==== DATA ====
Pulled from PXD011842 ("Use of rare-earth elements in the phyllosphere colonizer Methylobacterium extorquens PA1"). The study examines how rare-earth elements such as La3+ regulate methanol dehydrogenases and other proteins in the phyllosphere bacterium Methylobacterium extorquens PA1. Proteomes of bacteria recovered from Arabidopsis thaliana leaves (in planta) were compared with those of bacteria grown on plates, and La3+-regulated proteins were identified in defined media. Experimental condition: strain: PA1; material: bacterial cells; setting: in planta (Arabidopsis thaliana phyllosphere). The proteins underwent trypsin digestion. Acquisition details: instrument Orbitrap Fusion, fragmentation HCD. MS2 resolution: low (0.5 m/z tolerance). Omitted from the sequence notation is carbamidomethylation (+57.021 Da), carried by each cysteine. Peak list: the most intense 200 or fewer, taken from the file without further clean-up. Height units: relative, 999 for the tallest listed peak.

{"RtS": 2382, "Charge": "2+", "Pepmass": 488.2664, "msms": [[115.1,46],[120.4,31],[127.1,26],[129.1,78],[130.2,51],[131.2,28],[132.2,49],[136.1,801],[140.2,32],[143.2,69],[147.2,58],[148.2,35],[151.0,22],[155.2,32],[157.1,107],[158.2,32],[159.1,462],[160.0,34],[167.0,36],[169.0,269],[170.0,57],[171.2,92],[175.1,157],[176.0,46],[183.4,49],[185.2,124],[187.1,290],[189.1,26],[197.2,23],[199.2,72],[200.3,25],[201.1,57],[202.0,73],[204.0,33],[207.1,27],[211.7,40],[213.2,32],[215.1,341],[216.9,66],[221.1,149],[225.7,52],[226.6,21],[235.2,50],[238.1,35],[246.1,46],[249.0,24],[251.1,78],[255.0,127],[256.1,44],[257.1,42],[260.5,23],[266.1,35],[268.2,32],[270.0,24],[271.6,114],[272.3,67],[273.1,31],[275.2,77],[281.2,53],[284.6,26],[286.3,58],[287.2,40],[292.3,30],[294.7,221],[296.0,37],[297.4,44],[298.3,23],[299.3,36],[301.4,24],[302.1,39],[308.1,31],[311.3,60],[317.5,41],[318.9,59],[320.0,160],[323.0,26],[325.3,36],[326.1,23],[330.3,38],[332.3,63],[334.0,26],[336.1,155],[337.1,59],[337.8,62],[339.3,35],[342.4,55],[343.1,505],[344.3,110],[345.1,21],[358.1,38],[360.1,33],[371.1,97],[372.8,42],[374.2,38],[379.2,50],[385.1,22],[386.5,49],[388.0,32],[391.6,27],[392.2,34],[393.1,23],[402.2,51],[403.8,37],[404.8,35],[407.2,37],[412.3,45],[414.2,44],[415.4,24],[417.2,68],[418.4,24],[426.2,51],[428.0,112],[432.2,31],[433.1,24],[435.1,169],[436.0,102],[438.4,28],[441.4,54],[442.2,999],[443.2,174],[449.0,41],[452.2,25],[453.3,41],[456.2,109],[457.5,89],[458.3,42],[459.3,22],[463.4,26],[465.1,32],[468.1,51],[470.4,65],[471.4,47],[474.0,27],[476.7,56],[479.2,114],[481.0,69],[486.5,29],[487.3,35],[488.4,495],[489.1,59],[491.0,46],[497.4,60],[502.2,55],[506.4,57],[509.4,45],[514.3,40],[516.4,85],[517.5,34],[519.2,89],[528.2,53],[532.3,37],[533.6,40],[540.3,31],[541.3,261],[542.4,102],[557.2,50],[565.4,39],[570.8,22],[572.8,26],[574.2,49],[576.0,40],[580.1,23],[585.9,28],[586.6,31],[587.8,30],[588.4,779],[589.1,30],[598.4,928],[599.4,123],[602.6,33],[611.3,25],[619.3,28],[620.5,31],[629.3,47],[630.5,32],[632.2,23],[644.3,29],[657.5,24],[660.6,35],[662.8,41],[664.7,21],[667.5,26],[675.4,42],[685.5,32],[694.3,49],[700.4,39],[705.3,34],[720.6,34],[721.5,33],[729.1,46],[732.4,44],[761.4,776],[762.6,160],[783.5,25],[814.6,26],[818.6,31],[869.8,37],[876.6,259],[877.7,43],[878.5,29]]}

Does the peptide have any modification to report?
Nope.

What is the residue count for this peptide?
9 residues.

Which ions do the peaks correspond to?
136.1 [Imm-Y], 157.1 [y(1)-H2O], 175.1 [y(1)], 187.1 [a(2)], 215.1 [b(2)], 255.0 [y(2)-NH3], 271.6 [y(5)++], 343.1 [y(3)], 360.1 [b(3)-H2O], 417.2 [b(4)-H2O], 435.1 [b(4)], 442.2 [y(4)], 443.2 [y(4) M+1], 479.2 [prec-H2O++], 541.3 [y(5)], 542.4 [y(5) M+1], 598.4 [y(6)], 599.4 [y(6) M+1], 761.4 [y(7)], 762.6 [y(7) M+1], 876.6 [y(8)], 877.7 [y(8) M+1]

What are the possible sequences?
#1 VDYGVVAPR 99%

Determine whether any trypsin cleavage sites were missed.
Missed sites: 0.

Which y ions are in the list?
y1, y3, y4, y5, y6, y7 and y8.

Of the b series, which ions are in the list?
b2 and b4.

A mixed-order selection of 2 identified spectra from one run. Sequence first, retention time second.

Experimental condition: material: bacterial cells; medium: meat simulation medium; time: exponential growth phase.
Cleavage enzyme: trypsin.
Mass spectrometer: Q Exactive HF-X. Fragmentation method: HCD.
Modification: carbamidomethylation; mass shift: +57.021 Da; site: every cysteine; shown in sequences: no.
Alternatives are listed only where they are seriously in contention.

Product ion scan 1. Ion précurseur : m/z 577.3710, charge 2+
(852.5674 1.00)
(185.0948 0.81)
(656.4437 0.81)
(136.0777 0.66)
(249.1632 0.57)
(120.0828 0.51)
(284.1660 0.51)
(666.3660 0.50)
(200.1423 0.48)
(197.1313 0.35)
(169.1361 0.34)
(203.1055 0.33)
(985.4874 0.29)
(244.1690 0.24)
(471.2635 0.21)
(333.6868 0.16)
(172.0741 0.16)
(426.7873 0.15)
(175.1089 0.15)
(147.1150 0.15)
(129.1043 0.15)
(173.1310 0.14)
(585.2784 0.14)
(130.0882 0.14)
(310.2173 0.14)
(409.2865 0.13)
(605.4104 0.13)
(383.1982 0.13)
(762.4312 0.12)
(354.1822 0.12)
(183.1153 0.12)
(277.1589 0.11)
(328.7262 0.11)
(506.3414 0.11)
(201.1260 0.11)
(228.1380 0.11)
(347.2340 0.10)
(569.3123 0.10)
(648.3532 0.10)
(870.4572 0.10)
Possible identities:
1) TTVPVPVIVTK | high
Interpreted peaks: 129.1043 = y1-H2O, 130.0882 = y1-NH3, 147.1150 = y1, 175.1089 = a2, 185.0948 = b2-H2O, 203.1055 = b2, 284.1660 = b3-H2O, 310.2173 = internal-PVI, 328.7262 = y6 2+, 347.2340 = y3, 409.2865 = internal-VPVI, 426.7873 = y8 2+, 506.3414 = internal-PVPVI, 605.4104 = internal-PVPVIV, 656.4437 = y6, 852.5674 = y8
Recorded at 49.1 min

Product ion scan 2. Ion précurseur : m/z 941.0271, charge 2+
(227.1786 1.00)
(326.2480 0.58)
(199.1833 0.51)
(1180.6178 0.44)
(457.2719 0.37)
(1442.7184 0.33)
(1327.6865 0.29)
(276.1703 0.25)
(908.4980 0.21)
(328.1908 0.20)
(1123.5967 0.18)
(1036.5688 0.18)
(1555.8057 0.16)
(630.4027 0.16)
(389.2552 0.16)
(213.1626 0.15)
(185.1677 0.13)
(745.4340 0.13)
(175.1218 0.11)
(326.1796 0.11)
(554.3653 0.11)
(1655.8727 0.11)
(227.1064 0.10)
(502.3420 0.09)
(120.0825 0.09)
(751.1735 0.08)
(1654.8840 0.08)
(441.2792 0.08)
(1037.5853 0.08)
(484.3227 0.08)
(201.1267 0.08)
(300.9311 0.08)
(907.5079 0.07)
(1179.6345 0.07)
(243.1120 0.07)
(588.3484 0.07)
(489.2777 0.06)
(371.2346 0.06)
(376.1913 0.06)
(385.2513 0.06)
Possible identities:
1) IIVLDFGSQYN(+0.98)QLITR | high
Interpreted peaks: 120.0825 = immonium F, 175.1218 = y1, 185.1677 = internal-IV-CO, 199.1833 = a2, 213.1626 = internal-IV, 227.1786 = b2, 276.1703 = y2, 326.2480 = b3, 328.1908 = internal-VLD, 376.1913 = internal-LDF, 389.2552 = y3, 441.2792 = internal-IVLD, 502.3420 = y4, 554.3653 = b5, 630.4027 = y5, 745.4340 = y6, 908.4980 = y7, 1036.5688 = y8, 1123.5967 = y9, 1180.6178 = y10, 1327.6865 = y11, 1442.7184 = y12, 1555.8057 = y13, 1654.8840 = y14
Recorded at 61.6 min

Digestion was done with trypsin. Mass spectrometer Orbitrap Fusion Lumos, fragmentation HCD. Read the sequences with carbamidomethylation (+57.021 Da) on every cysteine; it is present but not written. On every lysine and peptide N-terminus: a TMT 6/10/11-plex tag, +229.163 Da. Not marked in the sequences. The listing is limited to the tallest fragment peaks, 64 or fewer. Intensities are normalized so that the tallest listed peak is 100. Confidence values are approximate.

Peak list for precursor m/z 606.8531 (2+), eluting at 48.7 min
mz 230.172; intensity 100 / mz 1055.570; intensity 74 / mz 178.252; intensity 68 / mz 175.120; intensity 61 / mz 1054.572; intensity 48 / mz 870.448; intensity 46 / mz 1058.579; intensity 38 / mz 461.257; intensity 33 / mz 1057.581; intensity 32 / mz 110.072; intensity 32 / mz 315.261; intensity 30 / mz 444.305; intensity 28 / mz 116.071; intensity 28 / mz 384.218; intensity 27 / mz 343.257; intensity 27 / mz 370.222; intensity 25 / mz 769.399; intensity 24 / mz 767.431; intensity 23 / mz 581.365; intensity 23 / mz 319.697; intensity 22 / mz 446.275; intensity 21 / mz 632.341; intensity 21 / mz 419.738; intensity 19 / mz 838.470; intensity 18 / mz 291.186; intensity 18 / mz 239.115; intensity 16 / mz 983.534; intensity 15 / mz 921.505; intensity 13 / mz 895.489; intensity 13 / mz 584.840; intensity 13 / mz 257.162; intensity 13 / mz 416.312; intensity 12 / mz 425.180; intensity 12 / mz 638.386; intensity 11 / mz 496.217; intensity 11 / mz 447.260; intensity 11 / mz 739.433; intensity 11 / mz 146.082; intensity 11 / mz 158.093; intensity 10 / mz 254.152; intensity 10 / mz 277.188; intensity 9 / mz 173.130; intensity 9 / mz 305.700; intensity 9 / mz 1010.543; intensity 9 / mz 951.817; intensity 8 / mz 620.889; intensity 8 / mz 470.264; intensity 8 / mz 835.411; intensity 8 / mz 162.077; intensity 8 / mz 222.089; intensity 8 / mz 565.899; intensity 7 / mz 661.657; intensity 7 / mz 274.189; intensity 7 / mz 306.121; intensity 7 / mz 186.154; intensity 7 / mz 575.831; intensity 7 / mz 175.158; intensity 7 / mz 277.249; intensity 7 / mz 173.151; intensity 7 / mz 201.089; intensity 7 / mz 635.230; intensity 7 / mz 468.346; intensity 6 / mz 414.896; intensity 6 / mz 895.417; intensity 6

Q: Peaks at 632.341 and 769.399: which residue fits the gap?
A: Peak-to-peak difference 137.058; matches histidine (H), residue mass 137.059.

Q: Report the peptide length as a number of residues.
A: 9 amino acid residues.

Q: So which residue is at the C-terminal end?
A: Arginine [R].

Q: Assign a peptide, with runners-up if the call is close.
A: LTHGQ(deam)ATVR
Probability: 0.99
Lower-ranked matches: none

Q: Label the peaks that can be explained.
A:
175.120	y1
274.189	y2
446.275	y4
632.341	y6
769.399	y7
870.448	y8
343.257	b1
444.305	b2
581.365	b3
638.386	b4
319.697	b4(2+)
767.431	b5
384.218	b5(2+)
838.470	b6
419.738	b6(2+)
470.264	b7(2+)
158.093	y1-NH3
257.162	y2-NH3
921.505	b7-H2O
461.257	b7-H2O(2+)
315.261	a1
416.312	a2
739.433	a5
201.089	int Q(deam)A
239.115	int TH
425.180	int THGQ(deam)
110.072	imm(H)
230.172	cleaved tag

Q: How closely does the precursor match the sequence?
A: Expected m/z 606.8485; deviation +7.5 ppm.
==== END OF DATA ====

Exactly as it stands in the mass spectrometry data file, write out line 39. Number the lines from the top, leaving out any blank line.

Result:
(333.6868 0.16)